Microfracture surgery is a common procedure used to treat damaged cartilage in the knee. Cartilage is a type of connective tissue that covers and cushions the bones in your joints. Microfracture surgery creates tiny fractures in the bone beneath the damaged cartilage, which then stimulates new cartilage growth. While this surgery can be successful in restoring function to the joint, it is not considered a cure-all and often requires additional treatment and rehabilitation. Here we will discuss the microfracture surgery process, what to expect after surgery, and potential risks and complications.
Symptoms of an articular cartilage injury
The symptoms of an articular cartilage injury include:
– Pain in the joint
– Swelling in the joint
– Stiffness in the joint
– Difficulty moving the affected joint
If you are experiencing any of these symptoms, please contact your orthopedic surgeon to discuss if Microfracture is right for you.
Diagnosis of cartilage damage
There are several ways to diagnose cartilage damage. The most common is an MRI, which can show signs of inflammation or damage to the cartilage. Other tests, such as X-rays or CT scans, may also be used to rule out other causes of joint pain, such as arthritis. Your doctor may also recommend a biopsy, in which a small sample of cartilage is removed and examined under a microscope.
If you have cartilage damage, your symptoms may include joint pain, stiffness, swelling, and a limited range of motion. Treatment for cartilage damage depends on the severity of the injury and may include rest, ice, compression, elevation, and physical therapy. In severe cases, microfracture may be necessary to repair or replace the damaged cartilage.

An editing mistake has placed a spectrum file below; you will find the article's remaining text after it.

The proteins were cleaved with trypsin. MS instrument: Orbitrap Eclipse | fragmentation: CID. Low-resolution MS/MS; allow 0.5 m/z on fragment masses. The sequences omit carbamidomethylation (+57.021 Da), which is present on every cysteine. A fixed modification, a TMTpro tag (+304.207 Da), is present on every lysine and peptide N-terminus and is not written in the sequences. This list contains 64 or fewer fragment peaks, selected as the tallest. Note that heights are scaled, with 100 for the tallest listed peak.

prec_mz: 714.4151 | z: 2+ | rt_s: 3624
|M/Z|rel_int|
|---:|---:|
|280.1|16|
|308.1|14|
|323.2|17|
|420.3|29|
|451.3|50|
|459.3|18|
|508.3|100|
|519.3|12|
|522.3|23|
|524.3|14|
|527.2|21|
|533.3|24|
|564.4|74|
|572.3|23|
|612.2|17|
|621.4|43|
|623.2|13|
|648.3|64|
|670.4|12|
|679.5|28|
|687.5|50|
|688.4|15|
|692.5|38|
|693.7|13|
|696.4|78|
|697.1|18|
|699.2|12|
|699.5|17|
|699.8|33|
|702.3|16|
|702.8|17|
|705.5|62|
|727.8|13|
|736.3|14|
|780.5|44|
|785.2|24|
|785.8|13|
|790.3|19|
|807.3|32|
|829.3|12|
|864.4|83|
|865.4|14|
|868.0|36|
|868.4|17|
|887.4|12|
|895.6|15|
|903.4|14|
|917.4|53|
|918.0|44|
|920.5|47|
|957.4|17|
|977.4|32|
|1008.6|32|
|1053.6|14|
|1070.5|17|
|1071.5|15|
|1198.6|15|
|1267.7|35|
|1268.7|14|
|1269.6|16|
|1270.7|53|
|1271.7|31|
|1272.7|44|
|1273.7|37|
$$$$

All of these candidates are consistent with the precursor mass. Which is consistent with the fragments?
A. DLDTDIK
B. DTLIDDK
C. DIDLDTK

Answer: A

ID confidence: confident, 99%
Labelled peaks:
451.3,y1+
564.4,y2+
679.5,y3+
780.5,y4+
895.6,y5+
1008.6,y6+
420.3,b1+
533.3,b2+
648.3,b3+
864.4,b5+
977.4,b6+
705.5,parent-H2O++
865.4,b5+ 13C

Microfracture becomes necessary when the pain is unbearable and physical activity is significantly reduced. Microfracture is a surgical procedure in which tiny fractures are created in the bone around the damaged cartilage. This stimulates the growth of new cartilage, which can help repair the damage. In some cases, articular cartilage defects may need a transplant to replace the damaged cartilage.
Microfracture: The Procedure
Microfracture is a minimally invasive orthopaedic surgery used to treat small fractures or cracks in bones. It is typically performed using local anesthesia and does not require hospitalization. The microfracture procedure involves making tiny incisions in the skin and using special instruments to create microfractures in the bone. Bone marrow cells and blood flow to the area helps to stimulate cartilage restoration. This stimulates the growth of new bone tissue and can help to repair the damaged bone. Microfracture is often used to treat unstable cartilage that has not healed properly or that is slow to heal. It can also be used to treat fractures that are difficult to treat with other methods. Microfracture is a relatively new procedure and there is still some debate about its effectiveness. Some studies have shown that microfracture can be an effective treatment for certain types of fractures, while others have not.
Risks associated with Microfracture
The risks associated with microfracture surgery on the knee are fairly low, but as with any surgery, there are potential complications that can occur. The most common complications associated with this procedure are:
As with any surgery, there is always a risk of infection. The chances of developing an infection after microfracture surgery are usually low, but they increase if the patient has diabetes or an immune system disorder.
There is a small risk of damaging the nerves around the knee during surgery. This can lead to numbness or tingling in the affected leg.
Patients who have microfracture surgery are at risk of developing blood clots. This is more likely to occur if the patient is overweight, smokes, or has a history of blood clots.
The knee may become stiff after microfracture surgery. This is more common in patients who are older or have a pre-existing condition that causes joint stiffness.